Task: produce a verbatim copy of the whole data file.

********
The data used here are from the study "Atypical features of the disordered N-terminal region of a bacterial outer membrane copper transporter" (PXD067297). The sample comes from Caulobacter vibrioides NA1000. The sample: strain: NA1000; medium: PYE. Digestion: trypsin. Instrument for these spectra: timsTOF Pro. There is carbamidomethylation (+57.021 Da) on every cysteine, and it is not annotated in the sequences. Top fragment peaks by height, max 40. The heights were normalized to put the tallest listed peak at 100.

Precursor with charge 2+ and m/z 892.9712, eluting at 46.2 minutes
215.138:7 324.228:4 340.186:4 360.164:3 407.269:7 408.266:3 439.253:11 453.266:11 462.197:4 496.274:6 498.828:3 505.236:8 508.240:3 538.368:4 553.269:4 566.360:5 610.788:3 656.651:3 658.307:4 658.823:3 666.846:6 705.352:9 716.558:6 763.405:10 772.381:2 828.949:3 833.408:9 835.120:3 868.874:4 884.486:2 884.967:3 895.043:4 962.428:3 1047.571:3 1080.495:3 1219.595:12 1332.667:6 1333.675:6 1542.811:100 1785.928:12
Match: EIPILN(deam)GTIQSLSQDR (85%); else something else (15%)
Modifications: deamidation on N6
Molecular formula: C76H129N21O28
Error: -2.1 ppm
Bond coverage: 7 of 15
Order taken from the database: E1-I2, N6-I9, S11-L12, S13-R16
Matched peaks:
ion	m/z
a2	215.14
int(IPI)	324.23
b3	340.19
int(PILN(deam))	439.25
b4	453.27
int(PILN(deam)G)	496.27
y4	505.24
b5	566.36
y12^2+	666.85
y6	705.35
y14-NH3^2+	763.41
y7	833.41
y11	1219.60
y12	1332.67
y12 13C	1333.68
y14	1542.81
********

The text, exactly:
The data used here are from the study "Atypical features of the disordered N-terminal region of a bacterial outer membrane copper transporter" (PXD067297). The sample comes from Caulobacter vibrioides NA1000. The sample: strain: NA1000; medium: PYE. Digestion: trypsin. Instrument for these spectra: timsTOF Pro. There is carbamidomethylation (+57.021 Da) on every cysteine, and it is not annotated in the sequences. Top fragment peaks by height, max 40. The heights were normalized to put the tallest listed peak at 100.

Precursor with charge 2+ and m/z 892.9712, eluting at 46.2 minutes
215.138:7 324.228:4 340.186:4 360.164:3 407.269:7 408.266:3 439.253:11 453.266:11 462.197:4 496.274:6 498.828:3 505.236:8 508.240:3 538.368:4 553.269:4 566.360:5 610.788:3 656.651:3 658.307:4 658.823:3 666.846:6 705.352:9 716.558:6 763.405:10 772.381:2 828.949:3 833.408:9 835.120:3 868.874:4 884.486:2 884.967:3 895.043:4 962.428:3 1047.571:3 1080.495:3 1219.595:12 1332.667:6 1333.675:6 1542.811:100 1785.928:12
Match: EIPILN(deam)GTIQSLSQDR (85%); else something else (15%)
Modifications: deamidation on N6
Molecular formula: C76H129N21O28
Error: -2.1 ppm
Bond coverage: 7 of 15
Order taken from the database: E1-I2, N6-I9, S11-L12, S13-R16
Matched peaks:
ion	m/z
a2	215.14
int(IPI)	324.23
b3	340.19
int(PILN(deam))	439.25
b4	453.27
int(PILN(deam)G)	496.27
y4	505.24
b5	566.36
y12^2+	666.85
y6	705.35
y14-NH3^2+	763.41
y7	833.41
y11	1219.60
y12	1332.67
y12 13C	1333.68
y14	1542.81